“A sociologist named Patrick Sharkey coined the term, ‘collective efficacy,’ to describe how the institutions work together to create community. In that regard, [Director] Shaker said, ‘Our library team feels stupendously lucky to be operating in a community that has organizations and village staff who are so open to collaboration and idea sharing. It really makes Forest Park a great place to work in.'”
“Every day is a day for learning. Chicagoans need and deserve access to information and technology every day of the week. Adding Sunday hours in libraries across the city is an important step in our commitment to equity and access,” said CPL Commissioner Chris Brown. “Mayor Lightfoot’s leadership and support for expanded Sunday hours has been instrumental in bringing this opportunity to all Chicagoans.”
Over the past year, 158 unsheltered people were provided temporary shelter at the Red Roof Inn. During this period, the City and its partners were able to help 42 people transition to permanent housing. Given the success in connecting people to permanent housing through the homeless shelter at the Red Roof Inn, the City of Asheville is proposing a project to continue that work.
Join an in person meeting on Thursday, August 12, 5 – 7 p.m. at the East Asheville Library, 3 Avon Road.
Asheville City Council is expected to review and consider approval of this property purchase and funding for operations at their 5 p.m. August 24 Council meeting. If this project is approved by City Council, the City will purchase the Ramada Inn property and budget funds for operations. Funding for this project is proposed through key partnerships and federal American Rescue Plan Act funds.
A social worker will be available in three Coos County libraries and it will be a free service.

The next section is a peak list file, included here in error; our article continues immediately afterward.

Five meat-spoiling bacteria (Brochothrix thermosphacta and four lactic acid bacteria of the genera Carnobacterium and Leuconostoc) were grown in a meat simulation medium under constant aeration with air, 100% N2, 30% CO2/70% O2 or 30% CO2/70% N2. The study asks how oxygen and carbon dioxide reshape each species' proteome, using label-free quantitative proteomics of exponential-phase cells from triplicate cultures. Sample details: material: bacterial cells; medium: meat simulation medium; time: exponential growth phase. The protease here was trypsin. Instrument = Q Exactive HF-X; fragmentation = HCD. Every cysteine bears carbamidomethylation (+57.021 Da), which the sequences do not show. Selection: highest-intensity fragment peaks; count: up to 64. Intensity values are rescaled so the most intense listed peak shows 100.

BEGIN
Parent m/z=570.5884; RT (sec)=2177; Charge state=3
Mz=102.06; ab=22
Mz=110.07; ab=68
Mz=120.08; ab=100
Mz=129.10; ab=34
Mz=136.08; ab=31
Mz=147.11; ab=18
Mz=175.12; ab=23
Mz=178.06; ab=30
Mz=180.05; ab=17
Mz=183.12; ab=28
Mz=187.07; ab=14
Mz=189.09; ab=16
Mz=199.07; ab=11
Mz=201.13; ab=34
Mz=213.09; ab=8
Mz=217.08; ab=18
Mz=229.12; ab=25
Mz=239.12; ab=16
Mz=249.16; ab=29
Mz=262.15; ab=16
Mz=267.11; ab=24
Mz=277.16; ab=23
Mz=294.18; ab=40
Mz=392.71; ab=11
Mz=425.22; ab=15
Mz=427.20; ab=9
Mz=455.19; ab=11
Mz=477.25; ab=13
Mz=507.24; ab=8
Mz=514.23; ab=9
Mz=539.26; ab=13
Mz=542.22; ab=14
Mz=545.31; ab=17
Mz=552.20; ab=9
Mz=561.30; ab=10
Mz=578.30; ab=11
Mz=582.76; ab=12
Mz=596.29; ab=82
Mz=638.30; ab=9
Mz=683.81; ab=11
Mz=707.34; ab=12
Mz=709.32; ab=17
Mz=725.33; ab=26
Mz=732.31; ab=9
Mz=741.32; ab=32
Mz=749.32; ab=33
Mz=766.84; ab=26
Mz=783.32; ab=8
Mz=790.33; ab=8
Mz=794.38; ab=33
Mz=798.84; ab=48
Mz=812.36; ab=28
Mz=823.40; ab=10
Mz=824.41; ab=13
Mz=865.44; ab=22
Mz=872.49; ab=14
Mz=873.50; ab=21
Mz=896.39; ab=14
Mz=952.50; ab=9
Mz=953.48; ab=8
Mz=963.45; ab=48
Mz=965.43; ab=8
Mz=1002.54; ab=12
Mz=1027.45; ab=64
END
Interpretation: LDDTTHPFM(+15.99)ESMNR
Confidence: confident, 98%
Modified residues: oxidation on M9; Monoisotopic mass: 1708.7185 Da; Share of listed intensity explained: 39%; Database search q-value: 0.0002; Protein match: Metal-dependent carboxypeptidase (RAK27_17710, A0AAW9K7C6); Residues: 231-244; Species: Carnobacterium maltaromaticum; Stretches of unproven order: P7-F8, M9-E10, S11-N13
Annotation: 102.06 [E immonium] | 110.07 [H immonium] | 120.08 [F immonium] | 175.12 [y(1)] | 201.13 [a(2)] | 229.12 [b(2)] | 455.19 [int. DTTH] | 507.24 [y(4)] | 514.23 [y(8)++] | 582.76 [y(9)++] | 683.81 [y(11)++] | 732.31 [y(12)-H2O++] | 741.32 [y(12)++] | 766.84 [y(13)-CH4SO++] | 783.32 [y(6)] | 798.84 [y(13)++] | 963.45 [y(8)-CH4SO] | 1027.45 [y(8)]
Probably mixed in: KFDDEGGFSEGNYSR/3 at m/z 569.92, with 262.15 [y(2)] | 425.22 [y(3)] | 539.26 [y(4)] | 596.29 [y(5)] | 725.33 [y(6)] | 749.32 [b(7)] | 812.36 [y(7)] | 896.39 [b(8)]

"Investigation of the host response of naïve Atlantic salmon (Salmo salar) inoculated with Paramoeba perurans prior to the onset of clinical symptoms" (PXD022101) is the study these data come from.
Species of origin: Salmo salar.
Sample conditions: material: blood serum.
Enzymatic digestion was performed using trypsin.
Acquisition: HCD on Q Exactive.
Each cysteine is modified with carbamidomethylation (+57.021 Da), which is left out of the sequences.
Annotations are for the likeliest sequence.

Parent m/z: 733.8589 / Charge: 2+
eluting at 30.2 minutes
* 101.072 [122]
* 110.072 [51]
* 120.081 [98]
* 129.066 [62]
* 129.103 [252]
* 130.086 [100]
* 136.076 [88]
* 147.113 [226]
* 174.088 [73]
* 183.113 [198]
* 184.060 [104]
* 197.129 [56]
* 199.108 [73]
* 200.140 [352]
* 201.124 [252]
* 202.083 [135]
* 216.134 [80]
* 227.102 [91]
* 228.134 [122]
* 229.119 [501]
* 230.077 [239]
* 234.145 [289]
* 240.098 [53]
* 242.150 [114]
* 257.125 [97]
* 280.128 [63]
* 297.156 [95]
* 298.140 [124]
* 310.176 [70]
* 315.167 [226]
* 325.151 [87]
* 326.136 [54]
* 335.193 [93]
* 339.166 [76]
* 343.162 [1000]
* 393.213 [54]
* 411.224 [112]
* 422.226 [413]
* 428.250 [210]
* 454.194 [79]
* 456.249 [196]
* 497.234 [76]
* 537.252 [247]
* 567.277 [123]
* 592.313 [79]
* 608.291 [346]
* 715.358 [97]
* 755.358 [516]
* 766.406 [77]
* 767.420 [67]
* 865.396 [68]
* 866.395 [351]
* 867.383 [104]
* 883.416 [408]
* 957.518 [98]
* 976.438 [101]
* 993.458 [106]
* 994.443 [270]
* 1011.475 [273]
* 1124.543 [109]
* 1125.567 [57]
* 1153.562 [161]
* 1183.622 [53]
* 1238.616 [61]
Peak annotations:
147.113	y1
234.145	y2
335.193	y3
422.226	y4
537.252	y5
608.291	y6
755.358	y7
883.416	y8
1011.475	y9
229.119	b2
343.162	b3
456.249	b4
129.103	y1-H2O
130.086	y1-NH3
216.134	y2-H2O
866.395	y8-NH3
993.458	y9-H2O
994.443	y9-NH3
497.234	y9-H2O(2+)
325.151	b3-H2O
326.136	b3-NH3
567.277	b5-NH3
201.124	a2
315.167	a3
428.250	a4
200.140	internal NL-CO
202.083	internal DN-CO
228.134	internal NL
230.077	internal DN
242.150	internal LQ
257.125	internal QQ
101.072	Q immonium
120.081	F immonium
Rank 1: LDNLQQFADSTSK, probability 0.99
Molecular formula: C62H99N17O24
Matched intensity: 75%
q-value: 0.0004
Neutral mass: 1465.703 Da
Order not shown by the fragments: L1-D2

“Minneapolis nonprofit Avivo is opening an indoor ‘village’ with ‘tiny houses’ in March, providing a COVID-safe and secure place for 100 adults. The two-year pilot program, called Avivo Village, could become a post-pandemic template for private emergency shelters in place of the usual congregate sleeping spaces.”
How are needs being met for people who are experiencing homelessness during the COVID-19 pandemic?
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The Danville Public Library started Project Uplift four years ago to help people experiencing homelessness.
Project Uplift is designed to connect people with information and resources within the Danville community.
“We have around 20 organizations this year,” said Jessica Augustson, community engagement librarian.
“We do offer library cards for displaced persons,” she said.
“A unique intramural partnership bridges the Dauphin County Library System and county Human Services to create new avenues in crisis response.”
“David Siders, the library’s civic engagement coordinator, told WCPO that the services are an attempt to bolster the community and break away from some of the conventional thinking about the role of libraries.”